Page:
Neighbourhood safety and smoking in population subgroups: The HELIUS study

Erik J. Timmermans*, Eleonore M. Veldhuizen, Marieke B. Snijder, Martijn Huisman, Anton E. Kunst

*Corresponding author for this work

Research output: Contribution to JournalArticleAcademicpeer-review


This study examines the associations between neighbourhood safety and three types of smoking behaviour, and whether these associations differ by sex, age, ethnicity and individual-level socio-economic position. Baseline data (2011–2015) from the The HEalthy LIfe in an Urban Setting (HELIUS) study (Amsterdam, the Netherlands) were used. Smoking behaviour was based on self-report. Heavy smoking was defined as smoking ≥10 cigarettes per day. Nicotine dependence was assessed using the Fagerström questionnaire. Geographic Information System techniques were used to construct local residential areas and to examine neighbourhood safety for these areas using micro-scale environmental data. Multilevel logistic regression analyses with 6-digit zip code area as a second level were used to assess the association between neighbourhood safety and smoking. In our study sample of 22,728 participants (18–70 years), 24.0% were current smokers, 13.7% were heavy smokers and 8.1% were nicotine dependent individuals. Higher levels of neighbourhood safety were significantly associated with less heavy smoking (OR = 0.88, 95% CI = 0.78–0.99) and less nicotine dependence (OR = 0.81, 95% CI = 0.69–0.95), but not with less current smoking (OR = 1.01, 95% CI = 0.91–1.11). The associations between neighbourhood safety and the three types of smoking behaviour varied by ethnicity. For instance, higher levels of neighbourhood safety were associated with less current smoking in participants of African Surinamese origin (OR = 0.71, 95% CI = 0.57–0.89), but not in those of Dutch (OR = 1.13, 95% CI = 0.91–1.39), South-Asian Surinamese (OR = 1.22, 95% CI = 0.95–1.55), Turkish (OR = 1.08, 95% CI = 0.84–1.38), Moroccan (OR = 1.53, 95% CI = 1.12–2.10) or Ghanaian (OR = 1.18, 95% CI = 0.47–2.94) origin. Policies that improve neighbourhood safety potentially contribute to less heavy smoking and nicotine dependence.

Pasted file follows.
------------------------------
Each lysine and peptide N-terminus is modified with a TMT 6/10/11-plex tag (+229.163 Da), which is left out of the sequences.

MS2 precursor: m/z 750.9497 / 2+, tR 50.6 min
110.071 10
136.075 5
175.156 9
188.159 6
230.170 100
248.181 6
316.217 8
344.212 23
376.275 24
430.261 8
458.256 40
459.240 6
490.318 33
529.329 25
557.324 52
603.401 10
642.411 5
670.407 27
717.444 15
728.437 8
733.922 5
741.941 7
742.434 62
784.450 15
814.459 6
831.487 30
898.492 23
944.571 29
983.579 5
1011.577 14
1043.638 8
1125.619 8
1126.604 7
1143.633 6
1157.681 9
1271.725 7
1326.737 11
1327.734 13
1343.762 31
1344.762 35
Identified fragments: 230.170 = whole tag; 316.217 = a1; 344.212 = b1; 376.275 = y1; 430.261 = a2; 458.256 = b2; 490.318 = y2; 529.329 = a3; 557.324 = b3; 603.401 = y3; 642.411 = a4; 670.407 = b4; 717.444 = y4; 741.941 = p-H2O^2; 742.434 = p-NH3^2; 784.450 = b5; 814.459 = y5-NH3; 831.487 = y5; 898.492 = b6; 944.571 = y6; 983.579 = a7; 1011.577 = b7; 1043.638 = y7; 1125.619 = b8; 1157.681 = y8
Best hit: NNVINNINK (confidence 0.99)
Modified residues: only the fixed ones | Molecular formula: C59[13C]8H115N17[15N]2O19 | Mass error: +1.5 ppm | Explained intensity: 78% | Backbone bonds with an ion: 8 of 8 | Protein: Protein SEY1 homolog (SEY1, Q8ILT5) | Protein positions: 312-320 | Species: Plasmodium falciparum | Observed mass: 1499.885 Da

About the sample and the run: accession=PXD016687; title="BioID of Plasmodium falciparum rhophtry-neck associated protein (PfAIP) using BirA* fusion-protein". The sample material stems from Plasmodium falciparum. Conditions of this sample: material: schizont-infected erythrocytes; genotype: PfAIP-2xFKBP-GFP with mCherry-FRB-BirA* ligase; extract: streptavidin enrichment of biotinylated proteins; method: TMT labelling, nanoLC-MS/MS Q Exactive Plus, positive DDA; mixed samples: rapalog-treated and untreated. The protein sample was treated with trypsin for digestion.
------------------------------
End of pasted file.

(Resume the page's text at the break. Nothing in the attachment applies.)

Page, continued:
Original languageEnglish
Pages (from-to)111-118
Number of pages8
JournalPreventive Medicine
Publication statusPublished - 1 Jul 2018


This work was financially supported by the Amsterdam Public Health Research Institute in Amsterdam, the Netherlands. The HEalthy LIfe in an Urban Setting (HELIUS) study is conducted by the Academic Medical Center (AMC) Amsterdam and the Public Health Service (GGD) of Amsterdam. Both organisations provided core support for HELIUS. The HELIUS study is also funded by the Dutch Heart Foundation , the Netherlands Organisation for Health Research and Development (ZonMw), the European Union 7th Framework Programme , and the European Fund for the Integration of non-EU immigrants ( EIF ). We are most grateful to the participants of the HELIUS study and the management team, research nurses, interviewers, research assistants and other staff members who have taken part in gathering the data of this study. Furthermore, we would like to thank the Department of Research and Statistics of the municipality of Amsterdam for providing the data of the Amsterdam Safety Monitor 2013/2014 and the integral demographic and socio-economic registries.

FundersFunder number
Amsterdam Public Health Research Institute in Amsterdam
Dutch Heart Foundation
European Fund
Health Research
Entertainment Industry Foundation
Seventh Framework Programme


    • Environmental epidemiology
    • Geographic Information Systems
    • HELIUS study
    • Neighbourhood safety
    • Population subgroups
    • Smoking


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